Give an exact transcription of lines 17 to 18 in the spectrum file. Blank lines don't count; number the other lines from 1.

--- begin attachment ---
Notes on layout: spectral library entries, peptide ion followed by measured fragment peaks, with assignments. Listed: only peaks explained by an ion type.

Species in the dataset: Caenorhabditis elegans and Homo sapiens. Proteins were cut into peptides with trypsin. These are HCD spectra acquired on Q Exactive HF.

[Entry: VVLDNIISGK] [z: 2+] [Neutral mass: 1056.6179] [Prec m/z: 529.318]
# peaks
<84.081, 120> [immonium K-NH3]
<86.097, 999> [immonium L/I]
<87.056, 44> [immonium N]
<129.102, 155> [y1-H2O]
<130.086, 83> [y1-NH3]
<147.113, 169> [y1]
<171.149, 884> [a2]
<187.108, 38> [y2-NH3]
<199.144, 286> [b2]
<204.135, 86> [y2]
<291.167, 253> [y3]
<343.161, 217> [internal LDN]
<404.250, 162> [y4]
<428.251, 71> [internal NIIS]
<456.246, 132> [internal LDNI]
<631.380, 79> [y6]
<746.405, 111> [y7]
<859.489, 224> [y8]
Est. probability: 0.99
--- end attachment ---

<404.250, 162> [y4]
<428.251, 71> [internal NIIS]